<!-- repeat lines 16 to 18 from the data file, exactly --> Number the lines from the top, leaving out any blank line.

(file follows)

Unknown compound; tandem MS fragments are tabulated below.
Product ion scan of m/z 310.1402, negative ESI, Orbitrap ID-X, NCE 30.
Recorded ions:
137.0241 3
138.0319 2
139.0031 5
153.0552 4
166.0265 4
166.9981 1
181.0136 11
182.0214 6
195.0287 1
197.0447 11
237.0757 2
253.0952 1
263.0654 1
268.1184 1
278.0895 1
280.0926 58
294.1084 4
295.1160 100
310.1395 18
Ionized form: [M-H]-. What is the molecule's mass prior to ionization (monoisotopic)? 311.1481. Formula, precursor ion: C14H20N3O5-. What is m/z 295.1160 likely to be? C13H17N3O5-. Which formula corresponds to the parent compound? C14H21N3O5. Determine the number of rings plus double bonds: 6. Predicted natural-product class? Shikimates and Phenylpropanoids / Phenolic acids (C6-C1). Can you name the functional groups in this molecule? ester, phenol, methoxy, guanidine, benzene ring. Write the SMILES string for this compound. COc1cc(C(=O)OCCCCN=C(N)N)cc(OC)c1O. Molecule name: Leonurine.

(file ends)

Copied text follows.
263.0654 1
268.1184 1
278.0895 1